Tristan Turner conveys the polished sophistication of Beneatha’s classmate and platonic date, George Murchison. While he’s well educated about the Western African heritage he has in common with the Youngers, Turner shows us George’s snobbish scorn of it.


C.J. Lindsey as Walter Younger, left, and Tristan Turner as George Murchison in South Coast Repertory's 2023 production of "A Raisin in the Sun." Photo courtesy of South Coast Repertory/Robert Huskey
 

That leaves Walter to denigrate all that George represents – in effect, dissing his own heritage. Turner gets the choicely comedic viewpoint that pursuit of an education and a degree “has nothing to do with thought.”


If each of the Youngers’ plans for Lena’s late husband’s life insurance payout dominate “Raisin,” a big chunk of the play focuses on Walter and Ruth’s crumbling marriage – Ruth nearing desperation as Walter drifts. Not only are the Youngers expecting $10,000, but Ruth is expecting another child – news that elicits varying reactions from Walter, Lena and Beneatha.

Lena’s down payment on a new house in the exclusive white enclave Clybourne Park is, in reality, a wager on the Youngers she can’t afford to lose. The harsh realities of ’50s U.S. cause the family’s internal conflicts to collide – and for the fate of the family’s economic windfall to be determined.

That fate is tied to the money that promises to bring some freedom and mobility. Lena’s ceding the fortune to Walter, making him head of the family, is a huge plot point. His plans will reveal his identity. Lena prays he’ll do right by the family – and all the Youngers who came before him.

Sent on behalf of the exclusive white neighborhood, Mr. Lindner (David Nevell) would love to send the Youngers packing, their pockets bulging with a refund and some reparations.

Hansberry, and Mama Lena, leave the family’s most monumental decision to Walter. Whatever he decides will affect the future course of the Younger family.

Lindner, the story’s only white character, implores the family to not occupy their new home. Walter, Ruth and Mama Lena are at first confused by the welcoming committee, but Ruth and Beneatha quickly realize what’s being perpetrated upon them – and that, as Beneatha says, “race prejudice has everything to do with it.”

Hansberry brilliantly uses this development to create a denouement that more than lives up to the reputation “A Raisin in the Sun” has earned. It also gives Walter a chance to show his true colors.

Bobo (Erròn Jay) and Walter have been conned by Willie, the slick friend who promised to help Walter get a short-cut to a liquor license. The stricken Bobo pays Walter a late-night visit to deliver news that will shatter the Youngers for having lost their newly found good fortune. Jay aptly portrays Bobo as a put-upon victim of circumstance.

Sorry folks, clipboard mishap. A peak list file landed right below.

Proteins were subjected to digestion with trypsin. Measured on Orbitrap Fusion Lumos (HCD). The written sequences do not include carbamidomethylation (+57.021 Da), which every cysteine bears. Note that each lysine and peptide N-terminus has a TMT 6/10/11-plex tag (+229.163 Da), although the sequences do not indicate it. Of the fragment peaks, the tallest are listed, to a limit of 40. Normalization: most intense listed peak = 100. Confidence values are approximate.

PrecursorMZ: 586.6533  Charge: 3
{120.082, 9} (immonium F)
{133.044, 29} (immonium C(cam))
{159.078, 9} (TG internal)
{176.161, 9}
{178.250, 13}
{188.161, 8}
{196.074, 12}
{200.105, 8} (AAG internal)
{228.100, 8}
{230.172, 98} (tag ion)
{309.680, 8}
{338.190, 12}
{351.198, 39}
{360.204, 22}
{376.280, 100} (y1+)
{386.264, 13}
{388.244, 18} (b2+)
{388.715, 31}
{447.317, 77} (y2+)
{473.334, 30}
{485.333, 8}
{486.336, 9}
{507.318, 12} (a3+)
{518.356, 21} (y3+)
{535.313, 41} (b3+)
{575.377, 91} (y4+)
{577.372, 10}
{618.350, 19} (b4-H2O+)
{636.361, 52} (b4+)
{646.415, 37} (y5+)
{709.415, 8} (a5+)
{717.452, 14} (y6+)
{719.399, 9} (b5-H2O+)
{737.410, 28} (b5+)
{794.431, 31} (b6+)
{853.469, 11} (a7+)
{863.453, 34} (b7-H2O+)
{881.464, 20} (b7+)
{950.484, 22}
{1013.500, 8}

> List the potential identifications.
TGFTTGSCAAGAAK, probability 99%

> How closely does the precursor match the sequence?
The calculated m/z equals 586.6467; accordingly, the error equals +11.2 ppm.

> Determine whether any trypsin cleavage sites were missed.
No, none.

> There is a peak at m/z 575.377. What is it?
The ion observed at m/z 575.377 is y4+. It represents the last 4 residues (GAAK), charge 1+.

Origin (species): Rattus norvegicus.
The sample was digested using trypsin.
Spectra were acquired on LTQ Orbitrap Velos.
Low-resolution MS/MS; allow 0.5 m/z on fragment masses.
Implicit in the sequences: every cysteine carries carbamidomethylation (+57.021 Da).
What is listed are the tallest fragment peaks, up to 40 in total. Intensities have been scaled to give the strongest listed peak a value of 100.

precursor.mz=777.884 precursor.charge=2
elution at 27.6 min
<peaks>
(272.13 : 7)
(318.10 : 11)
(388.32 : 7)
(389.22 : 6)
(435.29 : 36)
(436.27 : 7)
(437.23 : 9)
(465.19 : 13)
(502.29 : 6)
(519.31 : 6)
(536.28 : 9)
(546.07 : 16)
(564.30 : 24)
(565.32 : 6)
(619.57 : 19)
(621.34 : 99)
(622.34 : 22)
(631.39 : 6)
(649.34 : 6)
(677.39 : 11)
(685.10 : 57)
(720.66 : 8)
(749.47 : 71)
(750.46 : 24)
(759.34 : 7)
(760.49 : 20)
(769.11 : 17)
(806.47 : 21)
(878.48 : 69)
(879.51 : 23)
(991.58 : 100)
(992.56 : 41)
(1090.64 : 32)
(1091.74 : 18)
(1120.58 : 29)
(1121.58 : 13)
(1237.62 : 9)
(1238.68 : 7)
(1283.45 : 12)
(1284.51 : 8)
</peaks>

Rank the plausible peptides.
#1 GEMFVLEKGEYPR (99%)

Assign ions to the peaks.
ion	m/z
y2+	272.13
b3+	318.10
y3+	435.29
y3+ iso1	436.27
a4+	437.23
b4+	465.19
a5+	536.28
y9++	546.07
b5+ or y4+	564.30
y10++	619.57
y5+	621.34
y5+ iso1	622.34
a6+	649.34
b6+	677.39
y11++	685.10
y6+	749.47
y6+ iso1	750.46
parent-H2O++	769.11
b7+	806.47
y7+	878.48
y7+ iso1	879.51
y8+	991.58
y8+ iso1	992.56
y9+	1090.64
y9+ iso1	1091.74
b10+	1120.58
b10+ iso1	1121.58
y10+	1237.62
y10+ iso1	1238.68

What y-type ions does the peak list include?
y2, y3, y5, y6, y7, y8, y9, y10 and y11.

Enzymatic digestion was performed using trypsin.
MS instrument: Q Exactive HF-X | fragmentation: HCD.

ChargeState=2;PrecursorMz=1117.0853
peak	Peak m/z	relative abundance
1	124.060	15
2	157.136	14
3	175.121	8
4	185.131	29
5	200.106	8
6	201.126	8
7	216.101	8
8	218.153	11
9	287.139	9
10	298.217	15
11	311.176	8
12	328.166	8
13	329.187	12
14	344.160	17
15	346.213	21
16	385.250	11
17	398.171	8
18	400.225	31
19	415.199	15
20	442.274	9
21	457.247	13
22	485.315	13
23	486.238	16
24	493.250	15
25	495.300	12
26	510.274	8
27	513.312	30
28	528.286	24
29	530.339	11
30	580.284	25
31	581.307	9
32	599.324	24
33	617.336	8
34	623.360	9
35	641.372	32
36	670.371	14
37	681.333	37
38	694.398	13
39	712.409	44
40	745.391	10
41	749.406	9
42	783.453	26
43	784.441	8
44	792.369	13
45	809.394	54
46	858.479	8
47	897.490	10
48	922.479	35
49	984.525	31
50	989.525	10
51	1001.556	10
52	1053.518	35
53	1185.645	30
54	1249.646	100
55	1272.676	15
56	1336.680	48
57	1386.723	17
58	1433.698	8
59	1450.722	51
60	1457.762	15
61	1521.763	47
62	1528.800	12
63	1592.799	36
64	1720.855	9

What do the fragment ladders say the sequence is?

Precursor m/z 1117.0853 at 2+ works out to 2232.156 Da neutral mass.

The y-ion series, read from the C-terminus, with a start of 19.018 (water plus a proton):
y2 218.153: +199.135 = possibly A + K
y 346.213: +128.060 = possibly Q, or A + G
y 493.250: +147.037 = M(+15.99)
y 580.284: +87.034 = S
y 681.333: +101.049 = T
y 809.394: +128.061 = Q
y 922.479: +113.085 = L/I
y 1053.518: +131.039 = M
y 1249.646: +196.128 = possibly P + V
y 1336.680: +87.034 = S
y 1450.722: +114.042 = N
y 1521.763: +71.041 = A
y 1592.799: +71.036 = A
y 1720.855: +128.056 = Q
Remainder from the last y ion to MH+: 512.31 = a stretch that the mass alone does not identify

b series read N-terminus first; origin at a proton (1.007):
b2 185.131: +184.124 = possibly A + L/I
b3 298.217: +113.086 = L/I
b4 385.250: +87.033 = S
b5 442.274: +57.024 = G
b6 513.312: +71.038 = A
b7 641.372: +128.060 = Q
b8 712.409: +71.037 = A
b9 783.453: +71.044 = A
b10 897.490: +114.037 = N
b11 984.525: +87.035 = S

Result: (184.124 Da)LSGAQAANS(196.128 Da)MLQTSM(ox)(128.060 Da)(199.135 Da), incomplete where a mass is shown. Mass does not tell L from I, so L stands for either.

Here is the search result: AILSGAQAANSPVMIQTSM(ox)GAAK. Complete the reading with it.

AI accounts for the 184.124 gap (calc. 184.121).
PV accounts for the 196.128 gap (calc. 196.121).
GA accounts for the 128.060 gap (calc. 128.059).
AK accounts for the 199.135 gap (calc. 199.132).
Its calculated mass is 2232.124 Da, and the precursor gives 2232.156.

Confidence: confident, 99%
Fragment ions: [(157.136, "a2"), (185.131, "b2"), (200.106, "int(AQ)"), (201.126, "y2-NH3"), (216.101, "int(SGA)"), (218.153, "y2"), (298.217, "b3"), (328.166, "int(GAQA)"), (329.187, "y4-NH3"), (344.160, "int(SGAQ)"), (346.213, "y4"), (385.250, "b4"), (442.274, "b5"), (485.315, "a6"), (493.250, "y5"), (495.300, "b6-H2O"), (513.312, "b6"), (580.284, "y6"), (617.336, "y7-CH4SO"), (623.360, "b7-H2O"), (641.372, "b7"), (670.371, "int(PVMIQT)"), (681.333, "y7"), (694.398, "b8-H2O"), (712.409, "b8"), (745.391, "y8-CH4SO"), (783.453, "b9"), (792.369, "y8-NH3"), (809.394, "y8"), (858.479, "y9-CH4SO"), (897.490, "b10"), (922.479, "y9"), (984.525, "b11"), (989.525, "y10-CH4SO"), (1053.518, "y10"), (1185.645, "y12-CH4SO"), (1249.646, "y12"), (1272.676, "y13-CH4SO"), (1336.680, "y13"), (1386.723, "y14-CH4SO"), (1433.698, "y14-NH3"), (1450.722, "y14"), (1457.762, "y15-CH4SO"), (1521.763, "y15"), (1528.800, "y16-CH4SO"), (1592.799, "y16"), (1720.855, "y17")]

From left, C.J. Lindsey, Nathan Broxton, Veralyn Jones, Ashembaga (Ashe) Jaafaru and Tiffany Yvonne Cox in South Coast Repertory's 2023 production of "A Raisin in the Sun." Photo courtesy of South Coast Repertory/Robert Huskey
 

With his bitterness increased by Willie’s betrayal, Walter asserts that “there are two kinds of people in this world: Those who take and those who get taken.” The Youngers have always been the latter, and by accepting the association’s refund, Walter is within minutes of becoming one who takes.

A crushing defeat in terms of unimaginable material loss of the Youngers’ financial life raft, this moment goes right up to the edge of melodrama without crossing it. We do feel the family’s pain and, for Lena, a lifetime of toil, with little to show for it – until now. The pain of the Younger family’s lost windfall is etched on Jones’ face.

The new circumstances give Walter a chance to show his true core. Will he swallow his pride and take what amounts to a bribe, or will he assert his integrity and reject the counter-offer?

Josafath Reynoso’s scenic design depicts the Youngers’ shopworn tenement apartment home as comfortable and lived-in, albeit frayed around the edges. Wendell C. Carmichael opts for a universal costume design that wisely avoids any obvious stereotypical period attire.

In 1961, Hansberry adapted her hit play for the big screen in a film version starring the original Broadway cast. She died less than four years later. “A Raisin in the Sun,” her signature stageplay, will live forever and continues to be must-see theater – facts for which, undisputedly, those in the business of theater, and their patrons, must be grateful.

'A Raisin in the Sun'

Running time: 2 hours, 35 minutes (includes intermission)


Where: South Coast Repertory, 655 Town Center Drive, Costa Mesa When: Through Nov. 12 Cost: $29 to $105 Contact: 714-708-5500, scr.org